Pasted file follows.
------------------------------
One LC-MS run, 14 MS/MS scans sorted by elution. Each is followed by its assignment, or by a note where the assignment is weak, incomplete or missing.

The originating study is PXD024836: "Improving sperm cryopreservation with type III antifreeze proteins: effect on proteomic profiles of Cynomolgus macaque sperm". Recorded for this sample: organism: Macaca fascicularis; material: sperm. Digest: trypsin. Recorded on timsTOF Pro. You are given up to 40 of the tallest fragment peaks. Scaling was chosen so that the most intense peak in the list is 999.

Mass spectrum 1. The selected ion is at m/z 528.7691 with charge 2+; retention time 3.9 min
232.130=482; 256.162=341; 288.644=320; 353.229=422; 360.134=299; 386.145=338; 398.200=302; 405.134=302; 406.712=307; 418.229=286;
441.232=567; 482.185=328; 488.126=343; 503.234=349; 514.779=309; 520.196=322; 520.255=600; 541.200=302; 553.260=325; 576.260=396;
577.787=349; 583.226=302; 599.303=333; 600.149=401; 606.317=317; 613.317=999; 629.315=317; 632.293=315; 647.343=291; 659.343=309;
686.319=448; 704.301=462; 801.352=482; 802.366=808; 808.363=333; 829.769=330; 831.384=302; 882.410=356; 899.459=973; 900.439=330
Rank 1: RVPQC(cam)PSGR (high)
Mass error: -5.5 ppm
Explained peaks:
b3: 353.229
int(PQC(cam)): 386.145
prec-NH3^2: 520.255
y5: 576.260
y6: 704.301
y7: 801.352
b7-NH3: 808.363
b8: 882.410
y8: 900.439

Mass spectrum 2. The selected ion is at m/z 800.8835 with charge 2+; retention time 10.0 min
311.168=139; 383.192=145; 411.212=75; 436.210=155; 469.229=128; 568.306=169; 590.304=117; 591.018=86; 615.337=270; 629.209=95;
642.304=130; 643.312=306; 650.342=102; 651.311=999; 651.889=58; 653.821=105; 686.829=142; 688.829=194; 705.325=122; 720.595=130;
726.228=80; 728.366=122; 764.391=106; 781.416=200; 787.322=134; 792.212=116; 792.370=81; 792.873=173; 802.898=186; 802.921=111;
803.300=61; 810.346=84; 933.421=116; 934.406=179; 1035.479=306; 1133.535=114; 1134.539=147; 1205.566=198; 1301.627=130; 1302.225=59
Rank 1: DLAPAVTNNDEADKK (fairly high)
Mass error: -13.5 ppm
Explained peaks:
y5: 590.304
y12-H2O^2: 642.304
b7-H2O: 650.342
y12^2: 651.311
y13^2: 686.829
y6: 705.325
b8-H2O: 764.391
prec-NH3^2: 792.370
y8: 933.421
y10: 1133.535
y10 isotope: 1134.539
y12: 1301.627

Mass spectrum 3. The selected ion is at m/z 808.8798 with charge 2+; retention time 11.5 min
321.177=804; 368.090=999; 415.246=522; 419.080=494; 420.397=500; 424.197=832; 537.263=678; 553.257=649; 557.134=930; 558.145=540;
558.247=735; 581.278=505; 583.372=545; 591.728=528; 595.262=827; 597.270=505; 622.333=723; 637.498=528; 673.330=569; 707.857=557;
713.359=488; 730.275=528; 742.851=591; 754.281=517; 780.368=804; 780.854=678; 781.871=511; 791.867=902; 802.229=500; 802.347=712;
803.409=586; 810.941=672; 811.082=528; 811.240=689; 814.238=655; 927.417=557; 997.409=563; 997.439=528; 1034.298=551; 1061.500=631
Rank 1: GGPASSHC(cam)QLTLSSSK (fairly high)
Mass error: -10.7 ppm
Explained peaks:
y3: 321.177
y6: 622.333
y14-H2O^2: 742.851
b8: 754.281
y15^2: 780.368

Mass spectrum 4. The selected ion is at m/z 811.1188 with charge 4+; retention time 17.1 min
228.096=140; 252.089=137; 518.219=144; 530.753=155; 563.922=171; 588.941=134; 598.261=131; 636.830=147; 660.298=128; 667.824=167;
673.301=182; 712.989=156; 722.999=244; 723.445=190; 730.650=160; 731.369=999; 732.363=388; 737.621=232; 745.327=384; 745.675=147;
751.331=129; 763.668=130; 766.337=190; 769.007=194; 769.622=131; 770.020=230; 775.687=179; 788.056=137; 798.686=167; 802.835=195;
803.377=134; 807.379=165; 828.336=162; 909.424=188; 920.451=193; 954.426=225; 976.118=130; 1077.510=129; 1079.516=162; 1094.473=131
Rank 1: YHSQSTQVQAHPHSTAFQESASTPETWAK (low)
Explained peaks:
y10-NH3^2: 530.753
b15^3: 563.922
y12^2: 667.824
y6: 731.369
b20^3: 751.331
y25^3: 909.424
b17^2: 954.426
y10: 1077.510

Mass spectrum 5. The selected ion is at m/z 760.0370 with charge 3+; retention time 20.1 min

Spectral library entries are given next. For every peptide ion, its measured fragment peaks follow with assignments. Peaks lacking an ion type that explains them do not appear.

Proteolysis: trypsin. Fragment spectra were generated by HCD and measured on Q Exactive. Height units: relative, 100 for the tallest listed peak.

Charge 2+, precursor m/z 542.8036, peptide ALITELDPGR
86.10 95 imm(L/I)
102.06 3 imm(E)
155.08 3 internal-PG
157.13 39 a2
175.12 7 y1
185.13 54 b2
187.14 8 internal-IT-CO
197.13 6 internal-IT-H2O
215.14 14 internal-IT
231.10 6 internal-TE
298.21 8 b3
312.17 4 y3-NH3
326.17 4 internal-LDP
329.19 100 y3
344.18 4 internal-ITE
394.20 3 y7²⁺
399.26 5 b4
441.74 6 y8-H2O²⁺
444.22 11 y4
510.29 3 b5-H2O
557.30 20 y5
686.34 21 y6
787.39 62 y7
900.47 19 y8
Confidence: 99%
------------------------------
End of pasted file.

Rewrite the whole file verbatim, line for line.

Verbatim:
One LC-MS run, 14 MS/MS scans sorted by elution. Each is followed by its assignment, or by a note where the assignment is weak, incomplete or missing.

The originating study is PXD024836: "Improving sperm cryopreservation with type III antifreeze proteins: effect on proteomic profiles of Cynomolgus macaque sperm". Recorded for this sample: organism: Macaca fascicularis; material: sperm. Digest: trypsin. Recorded on timsTOF Pro. You are given up to 40 of the tallest fragment peaks. Scaling was chosen so that the most intense peak in the list is 999.

Mass spectrum 1. The selected ion is at m/z 528.7691 with charge 2+; retention time 3.9 min
232.130=482; 256.162=341; 288.644=320; 353.229=422; 360.134=299; 386.145=338; 398.200=302; 405.134=302; 406.712=307; 418.229=286;
441.232=567; 482.185=328; 488.126=343; 503.234=349; 514.779=309; 520.196=322; 520.255=600; 541.200=302; 553.260=325; 576.260=396;
577.787=349; 583.226=302; 599.303=333; 600.149=401; 606.317=317; 613.317=999; 629.315=317; 632.293=315; 647.343=291; 659.343=309;
686.319=448; 704.301=462; 801.352=482; 802.366=808; 808.363=333; 829.769=330; 831.384=302; 882.410=356; 899.459=973; 900.439=330
Rank 1: RVPQC(cam)PSGR (high)
Mass error: -5.5 ppm
Explained peaks:
b3: 353.229
int(PQC(cam)): 386.145
prec-NH3^2: 520.255
y5: 576.260
y6: 704.301
y7: 801.352
b7-NH3: 808.363
b8: 882.410
y8: 900.439

Mass spectrum 2. The selected ion is at m/z 800.8835 with charge 2+; retention time 10.0 min
311.168=139; 383.192=145; 411.212=75; 436.210=155; 469.229=128; 568.306=169; 590.304=117; 591.018=86; 615.337=270; 629.209=95;
642.304=130; 643.312=306; 650.342=102; 651.311=999; 651.889=58; 653.821=105; 686.829=142; 688.829=194; 705.325=122; 720.595=130;
726.228=80; 728.366=122; 764.391=106; 781.416=200; 787.322=134; 792.212=116; 792.370=81; 792.873=173; 802.898=186; 802.921=111;
803.300=61; 810.346=84; 933.421=116; 934.406=179; 1035.479=306; 1133.535=114; 1134.539=147; 1205.566=198; 1301.627=130; 1302.225=59
Rank 1: DLAPAVTNNDEADKK (fairly high)
Mass error: -13.5 ppm
Explained peaks:
y5: 590.304
y12-H2O^2: 642.304
b7-H2O: 650.342
y12^2: 651.311
y13^2: 686.829
y6: 705.325
b8-H2O: 764.391
prec-NH3^2: 792.370
y8: 933.421
y10: 1133.535
y10 isotope: 1134.539
y12: 1301.627

Mass spectrum 3. The selected ion is at m/z 808.8798 with charge 2+; retention time 11.5 min
321.177=804; 368.090=999; 415.246=522; 419.080=494; 420.397=500; 424.197=832; 537.263=678; 553.257=649; 557.134=930; 558.145=540;
558.247=735; 581.278=505; 583.372=545; 591.728=528; 595.262=827; 597.270=505; 622.333=723; 637.498=528; 673.330=569; 707.857=557;
713.359=488; 730.275=528; 742.851=591; 754.281=517; 780.368=804; 780.854=678; 781.871=511; 791.867=902; 802.229=500; 802.347=712;
803.409=586; 810.941=672; 811.082=528; 811.240=689; 814.238=655; 927.417=557; 997.409=563; 997.439=528; 1034.298=551; 1061.500=631
Rank 1: GGPASSHC(cam)QLTLSSSK (fairly high)
Mass error: -10.7 ppm
Explained peaks:
y3: 321.177
y6: 622.333
y14-H2O^2: 742.851
b8: 754.281
y15^2: 780.368

Mass spectrum 4. The selected ion is at m/z 811.1188 with charge 4+; retention time 17.1 min
228.096=140; 252.089=137; 518.219=144; 530.753=155; 563.922=171; 588.941=134; 598.261=131; 636.830=147; 660.298=128; 667.824=167;
673.301=182; 712.989=156; 722.999=244; 723.445=190; 730.650=160; 731.369=999; 732.363=388; 737.621=232; 745.327=384; 745.675=147;
751.331=129; 763.668=130; 766.337=190; 769.007=194; 769.622=131; 770.020=230; 775.687=179; 788.056=137; 798.686=167; 802.835=195;
803.377=134; 807.379=165; 828.336=162; 909.424=188; 920.451=193; 954.426=225; 976.118=130; 1077.510=129; 1079.516=162; 1094.473=131
Rank 1: YHSQSTQVQAHPHSTAFQESASTPETWAK (low)
Explained peaks:
y10-NH3^2: 530.753
b15^3: 563.922
y12^2: 667.824
y6: 731.369
b20^3: 751.331
y25^3: 909.424
b17^2: 954.426
y10: 1077.510

Mass spectrum 5. The selected ion is at m/z 760.0370 with charge 3+; retention time 20.1 min

Spectral library entries are given next. For every peptide ion, its measured fragment peaks follow with assignments. Peaks lacking an ion type that explains them do not appear.

Proteolysis: trypsin. Fragment spectra were generated by HCD and measured on Q Exactive. Height units: relative, 100 for the tallest listed peak.

Charge 2+, precursor m/z 542.8036, peptide ALITELDPGR
86.10 95 imm(L/I)
102.06 3 imm(E)
155.08 3 internal-PG
157.13 39 a2
175.12 7 y1
185.13 54 b2
187.14 8 internal-IT-CO
197.13 6 internal-IT-H2O
215.14 14 internal-IT
231.10 6 internal-TE
298.21 8 b3
312.17 4 y3-NH3
326.17 4 internal-LDP
329.19 100 y3
344.18 4 internal-ITE
394.20 3 y7²⁺
399.26 5 b4
441.74 6 y8-H2O²⁺
444.22 11 y4
510.29 3 b5-H2O
557.30 20 y5
686.34 21 y6
787.39 62 y7
900.47 19 y8
Confidence: 99%